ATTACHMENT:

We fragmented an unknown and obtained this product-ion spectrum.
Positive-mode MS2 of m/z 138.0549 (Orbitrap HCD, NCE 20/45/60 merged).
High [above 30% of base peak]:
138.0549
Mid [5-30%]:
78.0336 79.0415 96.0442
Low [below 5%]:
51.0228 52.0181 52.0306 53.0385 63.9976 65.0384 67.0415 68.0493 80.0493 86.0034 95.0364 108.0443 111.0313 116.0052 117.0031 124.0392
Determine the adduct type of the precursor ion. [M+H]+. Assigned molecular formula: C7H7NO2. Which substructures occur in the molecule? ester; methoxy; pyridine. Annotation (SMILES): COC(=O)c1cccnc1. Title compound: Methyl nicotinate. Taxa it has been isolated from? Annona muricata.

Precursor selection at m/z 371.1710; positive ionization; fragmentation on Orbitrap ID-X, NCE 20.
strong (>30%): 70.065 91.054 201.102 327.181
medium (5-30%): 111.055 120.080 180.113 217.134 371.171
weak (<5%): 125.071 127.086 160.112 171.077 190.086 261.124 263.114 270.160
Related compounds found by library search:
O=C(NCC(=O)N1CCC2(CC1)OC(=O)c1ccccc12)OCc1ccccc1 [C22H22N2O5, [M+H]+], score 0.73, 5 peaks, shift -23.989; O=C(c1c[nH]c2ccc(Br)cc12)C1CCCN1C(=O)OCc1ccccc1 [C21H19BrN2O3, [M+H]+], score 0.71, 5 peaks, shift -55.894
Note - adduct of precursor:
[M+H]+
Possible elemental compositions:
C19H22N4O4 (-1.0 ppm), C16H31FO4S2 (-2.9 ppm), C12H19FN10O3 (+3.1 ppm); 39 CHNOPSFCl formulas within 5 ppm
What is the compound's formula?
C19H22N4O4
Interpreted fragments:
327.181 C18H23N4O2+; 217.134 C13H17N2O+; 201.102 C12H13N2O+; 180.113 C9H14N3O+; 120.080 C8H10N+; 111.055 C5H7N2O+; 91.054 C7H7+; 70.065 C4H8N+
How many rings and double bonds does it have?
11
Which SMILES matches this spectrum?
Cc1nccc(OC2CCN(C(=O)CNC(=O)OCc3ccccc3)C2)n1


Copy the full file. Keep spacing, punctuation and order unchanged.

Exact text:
We fragmented an unknown and obtained this product-ion spectrum.
Positive-mode MS2 of m/z 138.0549 (Orbitrap HCD, NCE 20/45/60 merged).
High [above 30% of base peak]:
138.0549
Mid [5-30%]:
78.0336 79.0415 96.0442
Low [below 5%]:
51.0228 52.0181 52.0306 53.0385 63.9976 65.0384 67.0415 68.0493 80.0493 86.0034 95.0364 108.0443 111.0313 116.0052 117.0031 124.0392
Determine the adduct type of the precursor ion. [M+H]+. Assigned molecular formula: C7H7NO2. Which substructures occur in the molecule? ester; methoxy; pyridine. Annotation (SMILES): COC(=O)c1cccnc1. Title compound: Methyl nicotinate. Taxa it has been isolated from? Annona muricata.

Precursor selection at m/z 371.1710; positive ionization; fragmentation on Orbitrap ID-X, NCE 20.
strong (>30%): 70.065 91.054 201.102 327.181
medium (5-30%): 111.055 120.080 180.113 217.134 371.171
weak (<5%): 125.071 127.086 160.112 171.077 190.086 261.124 263.114 270.160
Related compounds found by library search:
O=C(NCC(=O)N1CCC2(CC1)OC(=O)c1ccccc12)OCc1ccccc1 [C22H22N2O5, [M+H]+], score 0.73, 5 peaks, shift -23.989; O=C(c1c[nH]c2ccc(Br)cc12)C1CCCN1C(=O)OCc1ccccc1 [C21H19BrN2O3, [M+H]+], score 0.71, 5 peaks, shift -55.894
Note - adduct of precursor:
[M+H]+
Possible elemental compositions:
C19H22N4O4 (-1.0 ppm), C16H31FO4S2 (-2.9 ppm), C12H19FN10O3 (+3.1 ppm); 39 CHNOPSFCl formulas within 5 ppm
What is the compound's formula?
C19H22N4O4
Interpreted fragments:
327.181 C18H23N4O2+; 217.134 C13H17N2O+; 201.102 C12H13N2O+; 180.113 C9H14N3O+; 120.080 C8H10N+; 111.055 C5H7N2O+; 91.054 C7H7+; 70.065 C4H8N+
How many rings and double bonds does it have?
11
Which SMILES matches this spectrum?
Cc1nccc(OC2CCN(C(=O)CNC(=O)OCc3ccccc3)C2)n1